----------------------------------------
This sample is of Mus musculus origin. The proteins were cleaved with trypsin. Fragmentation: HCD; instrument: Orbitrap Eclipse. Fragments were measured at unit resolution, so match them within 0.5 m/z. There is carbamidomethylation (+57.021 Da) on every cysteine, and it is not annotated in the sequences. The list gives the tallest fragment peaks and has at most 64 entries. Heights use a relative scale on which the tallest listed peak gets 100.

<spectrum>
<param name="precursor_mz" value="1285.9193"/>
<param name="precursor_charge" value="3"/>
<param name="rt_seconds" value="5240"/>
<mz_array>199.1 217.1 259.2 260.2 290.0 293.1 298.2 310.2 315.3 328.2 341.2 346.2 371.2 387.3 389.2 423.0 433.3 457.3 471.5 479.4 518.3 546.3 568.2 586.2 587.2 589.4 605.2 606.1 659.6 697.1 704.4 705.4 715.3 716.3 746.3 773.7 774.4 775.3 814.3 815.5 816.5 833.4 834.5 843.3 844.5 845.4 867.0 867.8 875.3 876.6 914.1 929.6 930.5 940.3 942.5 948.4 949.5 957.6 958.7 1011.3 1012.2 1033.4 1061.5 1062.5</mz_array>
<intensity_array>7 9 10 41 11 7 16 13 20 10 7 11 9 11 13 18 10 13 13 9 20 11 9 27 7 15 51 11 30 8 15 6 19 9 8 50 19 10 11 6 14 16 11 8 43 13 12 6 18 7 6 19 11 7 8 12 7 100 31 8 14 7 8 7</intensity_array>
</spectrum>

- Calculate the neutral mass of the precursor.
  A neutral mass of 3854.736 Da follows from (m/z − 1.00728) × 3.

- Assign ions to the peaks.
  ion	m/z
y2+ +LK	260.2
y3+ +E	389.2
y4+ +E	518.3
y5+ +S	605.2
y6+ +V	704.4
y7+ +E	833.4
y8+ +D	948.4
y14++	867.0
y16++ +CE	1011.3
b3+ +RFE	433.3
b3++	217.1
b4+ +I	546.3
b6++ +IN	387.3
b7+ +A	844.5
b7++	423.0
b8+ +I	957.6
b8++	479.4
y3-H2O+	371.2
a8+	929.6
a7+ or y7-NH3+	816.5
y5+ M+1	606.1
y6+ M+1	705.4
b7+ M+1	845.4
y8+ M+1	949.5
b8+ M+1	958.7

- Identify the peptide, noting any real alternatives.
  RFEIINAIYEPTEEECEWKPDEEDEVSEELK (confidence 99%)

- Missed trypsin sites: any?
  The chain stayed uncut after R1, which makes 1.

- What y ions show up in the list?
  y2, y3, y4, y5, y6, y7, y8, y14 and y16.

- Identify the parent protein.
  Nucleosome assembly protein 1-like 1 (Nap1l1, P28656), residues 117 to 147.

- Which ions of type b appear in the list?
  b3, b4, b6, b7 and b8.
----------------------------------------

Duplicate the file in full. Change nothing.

This sample is of Mus musculus origin. The proteins were cleaved with trypsin. Fragmentation: HCD; instrument: Orbitrap Eclipse. Fragments were measured at unit resolution, so match them within 0.5 m/z. There is carbamidomethylation (+57.021 Da) on every cysteine, and it is not annotated in the sequences. The list gives the tallest fragment peaks and has at most 64 entries. Heights use a relative scale on which the tallest listed peak gets 100.

<spectrum>
<param name="precursor_mz" value="1285.9193"/>
<param name="precursor_charge" value="3"/>
<param name="rt_seconds" value="5240"/>
<mz_array>199.1 217.1 259.2 260.2 290.0 293.1 298.2 310.2 315.3 328.2 341.2 346.2 371.2 387.3 389.2 423.0 433.3 457.3 471.5 479.4 518.3 546.3 568.2 586.2 587.2 589.4 605.2 606.1 659.6 697.1 704.4 705.4 715.3 716.3 746.3 773.7 774.4 775.3 814.3 815.5 816.5 833.4 834.5 843.3 844.5 845.4 867.0 867.8 875.3 876.6 914.1 929.6 930.5 940.3 942.5 948.4 949.5 957.6 958.7 1011.3 1012.2 1033.4 1061.5 1062.5</mz_array>
<intensity_array>7 9 10 41 11 7 16 13 20 10 7 11 9 11 13 18 10 13 13 9 20 11 9 27 7 15 51 11 30 8 15 6 19 9 8 50 19 10 11 6 14 16 11 8 43 13 12 6 18 7 6 19 11 7 8 12 7 100 31 8 14 7 8 7</intensity_array>
</spectrum>

- Calculate the neutral mass of the precursor.
  A neutral mass of 3854.736 Da follows from (m/z − 1.00728) × 3.

- Assign ions to the peaks.
  ion	m/z
y2+ +LK	260.2
y3+ +E	389.2
y4+ +E	518.3
y5+ +S	605.2
y6+ +V	704.4
y7+ +E	833.4
y8+ +D	948.4
y14++	867.0
y16++ +CE	1011.3
b3+ +RFE	433.3
b3++	217.1
b4+ +I	546.3
b6++ +IN	387.3
b7+ +A	844.5
b7++	423.0
b8+ +I	957.6
b8++	479.4
y3-H2O+	371.2
a8+	929.6
a7+ or y7-NH3+	816.5
y5+ M+1	606.1
y6+ M+1	705.4
b7+ M+1	845.4
y8+ M+1	949.5
b8+ M+1	958.7

- Identify the peptide, noting any real alternatives.
  RFEIINAIYEPTEEECEWKPDEEDEVSEELK (confidence 99%)

- Missed trypsin sites: any?
  The chain stayed uncut after R1, which makes 1.

- What y ions show up in the list?
  y2, y3, y4, y5, y6, y7, y8, y14 and y16.

- Identify the parent protein.
  Nucleosome assembly protein 1-like 1 (Nap1l1, P28656), residues 117 to 147.

- Which ions of type b appear in the list?
  b3, b4, b6, b7 and b8.